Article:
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David Sparks Ph.d WOTUS Again
by David Sparks Ph.d, click here for bio

Program: Line on Agriculture
Date: June 10, 2019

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A federal court invalidated the Environmental Protection Agency and Army Corps of Engineers’ 2015 expansion of federal jurisdiction over small and isolated waters. After years of litigation in suits filed by dozens of state governments and trade groups, this is the first court to reach a final decision on the lawfulness of the 2015 Waters of the United States rule. Several court decisions have preliminarily blocked the rule in many states while the litigation progressed. I asked American Farm Bureau spokesperson Jake Putnam about his thoughts on this issue that never seems to go away.

The U.S. Court for the Southern District of Texas ruled that the agencies violated basic requirements of fair process when they concluded the 2015 rulemaking without first releasing for comment a key report that was the basis for many of their most controversial decisions.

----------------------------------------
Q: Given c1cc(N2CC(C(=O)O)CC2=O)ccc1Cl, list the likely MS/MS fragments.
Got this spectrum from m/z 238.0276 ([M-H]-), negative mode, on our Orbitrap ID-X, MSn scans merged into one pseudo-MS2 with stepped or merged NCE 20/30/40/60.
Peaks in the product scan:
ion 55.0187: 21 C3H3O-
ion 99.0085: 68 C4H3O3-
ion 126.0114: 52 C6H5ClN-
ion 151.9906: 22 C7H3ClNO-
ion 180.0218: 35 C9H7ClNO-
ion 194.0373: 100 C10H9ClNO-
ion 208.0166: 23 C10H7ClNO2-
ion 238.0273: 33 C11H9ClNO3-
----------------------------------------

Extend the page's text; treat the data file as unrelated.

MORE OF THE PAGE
The order came in response to suits by a group of 17 private-sector plaintiffs that included the American Farm Bureau Federation and a broad coalition of business and industry organizations as well as the states of Texas, Louisiana, and Mississippi. The groups challenged the 2015 WOTUS rule as unlawfully expanding federal jurisdiction at the expense of state and municipal authority and offending basic rules of fair process. Having found the rule unlawful for procedural violations, the court did not consider the various other statutory and constitutional challenges.

AFBF General Counsel Ellen Steen praised the court’s decision. “This decision provides strong vindication for what many of us have said for years — the waters of the U.S. rule was invalid. It is time for the agencies to move on to a legally sound basis for determining federal jurisdiction over waters.”

Several other legal challenges to the 2015 rule remain pending in federal courts across the country. Under the Trump administration, EPA and the Corps of Engineers have proposed to repeal the rule and issue a new regulation that appropriately defines federal waters.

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